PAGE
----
3 Tips To Help You Break The Ice And Bond With Your Apartment Complex Neighbors

Real Estate Articles

It's always nice to be on good terms with your neighbors. But when you live in an apartment complex, where your neighbors on either side and above or below you might be able to hear many of the movements you make, a friendly relationship with your neighbors is more than nice – it's necessary. Poor relationships with your apartment complex neighbors can really make your day-to-day life uncomfortable. But making friends when you're new to an apartment complex can be a bit like changing schools in the middle of the school year – the cliques are already established and you don't have anyone to sit with at lunchtime. So how can you get off to a good start when you move into a new apartment complex neighbors? Take a look at some tips that can help.

Ask Questions

If you're feeling awkward and can't think of a good way to introduce yourself, try asking questions about the building or the local area. For instance, you could ask if the washing machines in the communal laundry room work reliably, or which local pizza delivery service is best, or if there's a good pharmacy within walking distance. You no doubt have at least a few questions about your new home and local area, so you may as well get the answers from a neighbor.

Not only does this give you a simple way to open a conversation, it allows the neighbor that you're speaking with to share their knowledge with you. Everyone likes to be the expert now and then, even in a small way. Asking for advice gives your neighbor a way to feel like the expert in the conversation, which can help put them in a friendly mood.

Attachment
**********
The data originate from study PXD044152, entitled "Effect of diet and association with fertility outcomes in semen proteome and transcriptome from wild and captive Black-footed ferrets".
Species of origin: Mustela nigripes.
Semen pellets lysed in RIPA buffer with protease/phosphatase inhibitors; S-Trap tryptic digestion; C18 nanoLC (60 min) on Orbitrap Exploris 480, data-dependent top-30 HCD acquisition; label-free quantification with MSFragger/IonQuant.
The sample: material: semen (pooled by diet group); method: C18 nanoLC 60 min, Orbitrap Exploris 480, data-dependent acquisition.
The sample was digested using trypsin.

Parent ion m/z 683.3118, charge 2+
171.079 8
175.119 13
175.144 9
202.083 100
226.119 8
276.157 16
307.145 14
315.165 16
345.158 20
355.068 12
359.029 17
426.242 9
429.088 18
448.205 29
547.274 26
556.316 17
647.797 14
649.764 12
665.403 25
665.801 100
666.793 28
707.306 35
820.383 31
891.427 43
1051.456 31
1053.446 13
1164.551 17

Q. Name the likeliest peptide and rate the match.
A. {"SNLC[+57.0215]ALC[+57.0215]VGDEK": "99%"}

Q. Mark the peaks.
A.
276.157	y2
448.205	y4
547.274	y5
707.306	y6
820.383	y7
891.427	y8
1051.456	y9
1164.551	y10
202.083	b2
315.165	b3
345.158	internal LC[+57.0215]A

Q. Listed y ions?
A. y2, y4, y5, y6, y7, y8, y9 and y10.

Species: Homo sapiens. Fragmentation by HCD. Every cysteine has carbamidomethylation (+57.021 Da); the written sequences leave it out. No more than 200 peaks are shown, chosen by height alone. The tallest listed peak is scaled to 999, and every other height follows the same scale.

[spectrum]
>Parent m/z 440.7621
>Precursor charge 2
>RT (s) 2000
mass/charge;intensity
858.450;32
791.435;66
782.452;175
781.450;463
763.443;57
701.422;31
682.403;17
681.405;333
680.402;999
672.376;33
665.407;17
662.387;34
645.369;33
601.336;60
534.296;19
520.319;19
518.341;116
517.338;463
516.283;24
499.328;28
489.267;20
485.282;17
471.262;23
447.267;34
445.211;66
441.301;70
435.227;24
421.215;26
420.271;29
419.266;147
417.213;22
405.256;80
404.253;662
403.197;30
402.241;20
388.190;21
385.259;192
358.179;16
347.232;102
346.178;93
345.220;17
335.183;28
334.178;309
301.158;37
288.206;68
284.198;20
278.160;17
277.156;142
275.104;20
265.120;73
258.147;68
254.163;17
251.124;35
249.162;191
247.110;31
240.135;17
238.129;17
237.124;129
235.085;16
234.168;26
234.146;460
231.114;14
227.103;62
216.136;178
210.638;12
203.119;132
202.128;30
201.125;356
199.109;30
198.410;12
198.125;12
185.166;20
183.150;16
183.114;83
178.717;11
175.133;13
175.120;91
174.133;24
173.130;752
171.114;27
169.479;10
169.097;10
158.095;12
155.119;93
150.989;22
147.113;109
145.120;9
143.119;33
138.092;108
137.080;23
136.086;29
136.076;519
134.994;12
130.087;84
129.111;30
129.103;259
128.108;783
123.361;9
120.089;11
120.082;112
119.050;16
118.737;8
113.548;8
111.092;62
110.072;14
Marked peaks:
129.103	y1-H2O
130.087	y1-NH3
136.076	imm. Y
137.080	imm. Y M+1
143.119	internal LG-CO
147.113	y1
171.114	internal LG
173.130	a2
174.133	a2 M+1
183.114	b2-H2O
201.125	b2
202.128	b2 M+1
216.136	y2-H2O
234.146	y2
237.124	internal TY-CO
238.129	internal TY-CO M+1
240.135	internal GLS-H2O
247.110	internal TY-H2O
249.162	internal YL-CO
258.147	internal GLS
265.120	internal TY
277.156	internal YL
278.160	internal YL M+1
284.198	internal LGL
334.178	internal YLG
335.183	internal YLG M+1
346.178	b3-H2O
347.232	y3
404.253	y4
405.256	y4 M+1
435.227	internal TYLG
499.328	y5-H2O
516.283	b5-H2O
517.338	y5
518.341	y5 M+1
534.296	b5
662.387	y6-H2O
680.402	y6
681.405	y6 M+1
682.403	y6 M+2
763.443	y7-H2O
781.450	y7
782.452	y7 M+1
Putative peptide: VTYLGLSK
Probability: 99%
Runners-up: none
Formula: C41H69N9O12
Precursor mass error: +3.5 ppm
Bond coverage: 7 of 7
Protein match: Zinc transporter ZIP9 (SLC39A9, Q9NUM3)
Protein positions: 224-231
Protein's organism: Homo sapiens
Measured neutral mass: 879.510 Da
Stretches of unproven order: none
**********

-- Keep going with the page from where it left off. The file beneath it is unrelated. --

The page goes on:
Get Involved

Some apartment communities incorporate social aspects – they have a clubhouse, pool, or other common area, they hold scheduled mixers and meetups meant for socializing, or they at least meet regularly for the purpose of discussing how to maintain or improve the premises. If you've moved into one of those complexes, then all you have to do to start making friends is show up. Get involved in the social gatherings or community improvement projects and you'll be one of the gang in no time.

If your apartment complex doesn't have resident common areas or scheduled gatherings, you could always start one yourself. Throw a getting-to-know you party. It doesn't have to be lavish or raucous – just invite people to your place to watch an upcoming game or relax and listen to music. Or you could organize a Neighborhood Watch program. Many people don't realize that a Neighborhood Watch program can be implemented in an apartment complex, but most people will be on-board with protecting your collective homes. Knowing that you're all looking out for each other can be a way to bond with your new neighbors.

Be a Good Neighbor

You'll get a lot further when it comes to making friends with your neighbors if you make an effort to be a good neighbor yourself. You'll have the chance to do that right away, because a lot of the things that you have to do when moving in can be annoying to your new neighbors. This means that you can take steps immediately to minimize the annoyance and show that you'll be a considerate neighbor.

For example, if you're going to be unloading a huge moving truck and five of your closest friends are coming over to help you unpack, chances are that you're going to blocking part of the parking lot and taking up more than your allotted parking spaces. And although most people will understand that this is a temporary and necessary inconvenience, it still doesn't hurt to knock on the doors of the people whose spaces you're taking up or blocking and ask if it's OK to park there for a bit – and let them know where to find you if they need you to move.

You may also be unusually noisy on your moving in day, or you may have things in the hallway that block your neighbor's path. Do what you can to minimize noise and tripping hazards, but more importantly, make it a point to speak to everyone who might be affected. This lets them know that you care about getting along and sharing space responsibly, and it may even lead to a longer chat – or an offer of a helping hand!

When your nearest neighbors are only a few feet away, it pays to be on their good side. They probably want to be on good terms with you as well. Asking for advice, getting involved with the community, and demonstrating your own neighborliness can help you make a good impression and gain some new friends.


21 October 2015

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